Gov. Nikki Haley asked South Carolina’s health regulatory agency Tuesday to investigate practices at the state’s three abortion clinics after recent controversies about Planned Parenthood.
In a letter to S.C. Department of Health and Environmental Control director Catherine Heigel, Haley asks the agency to “engage in a prompt and comprehensive investigation of the policies and practices of abortion clinics in our state, prioritizing those affiliated with or owned by Planned Parenthood, its subsidiaries, and its affiliates.”
DHEC oversees the state’s abortion clinics, including one in Columbia run by Planned Parenthood. Other clinics are in Charleston and Greenville.
“Over the past weeks, I have been shocked by recent accounts of unethical practices at clinics affiliated with Planned Parenthood, particularly those regarding the sale of human fetal tissue,” Haley wrote.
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These practices are not consistent with the laws or character of our state, and I believe this should make us pause and review Planned Parenthood's operations in South Carolina.
Gov. Nikki Haley
The governor also cited findings of a S.C. Legislative Audit Council report issued in May that found DHEC failed to inspect abortion clinics consistently each year as required by state law.
The report also raised questions about the small number of patient files DHEC reviewed during some inspections, the training of inspectors and whether inspectors followed up to see if clinics corrected violations.
Haley’s probe request follows criticism in Congress after videos, released by an anti-abortion group, showed Planned Parenthood officials talking about harvesting and selling fetal tissue for research.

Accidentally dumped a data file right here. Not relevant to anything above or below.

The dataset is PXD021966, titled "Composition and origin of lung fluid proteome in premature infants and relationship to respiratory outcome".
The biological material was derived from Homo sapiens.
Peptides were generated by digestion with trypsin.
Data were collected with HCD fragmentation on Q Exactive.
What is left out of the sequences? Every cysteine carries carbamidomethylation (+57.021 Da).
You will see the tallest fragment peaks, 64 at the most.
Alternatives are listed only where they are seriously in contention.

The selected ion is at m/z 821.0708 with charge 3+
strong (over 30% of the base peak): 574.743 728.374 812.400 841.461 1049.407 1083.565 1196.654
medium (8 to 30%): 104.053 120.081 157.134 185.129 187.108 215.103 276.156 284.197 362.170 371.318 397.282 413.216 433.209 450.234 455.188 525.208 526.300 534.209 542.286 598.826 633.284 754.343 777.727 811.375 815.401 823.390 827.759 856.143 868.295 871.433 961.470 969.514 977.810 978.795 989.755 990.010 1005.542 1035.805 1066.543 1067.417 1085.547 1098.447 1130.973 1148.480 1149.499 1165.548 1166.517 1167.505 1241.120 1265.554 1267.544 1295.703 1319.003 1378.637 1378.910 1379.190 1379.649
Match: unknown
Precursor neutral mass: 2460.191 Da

Some on Capitol Hill want to end more than $500 million in annual federal funding to Planned Parenthood.
Efforts to reach Planned Parenthood were unsuccessful Tuesday.
The nonprofit’s leaders have said the videos are highly edited and fraudulent. Planned Parenthood has said it does not sell fetal tissue.
In South Carolina, Planned Parenthood has said does not offer fetal tissue donation.
Still, some members of the S.C. General Assembly also want to examine ties between state dollars and Planned Parenthood.
Led by a pair of Greenville Republicans, Rep. Garry Smith and Sen. Mike Fair, more then 35 state lawmakers have asked the S.C. Legislative Audit Council to review how much state money goes to Planned Parenthood.
They also asked if the Medical University of South Carolina, which receives state money, uses fetal organs. The school has said it does not.
Another legislative audit request asked to examine if Planned Parenthood is following state abortion laws.
Planned Parenthood’s two S.C. health clinics, including one that performs elective abortions, receive no state or federal budget appropriations, but do receive some Medicaid reimbursements. Those payments cannot be used for elective abortions, the S.C. Department of Health and Human Services said.
About 6,500 South Carolinians seek medical and educational services at Planned Parenthood each year. About 70 percent of them have no health insurance.
Pro-life groups plan to protest at Planned Parenthood’s Columbia clinic on Saturday.
“Concerned local citizens from Columbia and all over South Carolina will be sending the message that it’s well past time for Planned Parenthood to be run out of town!” local organizer Sharon Hale said in a news release.
Staff writer Jamie Self contributed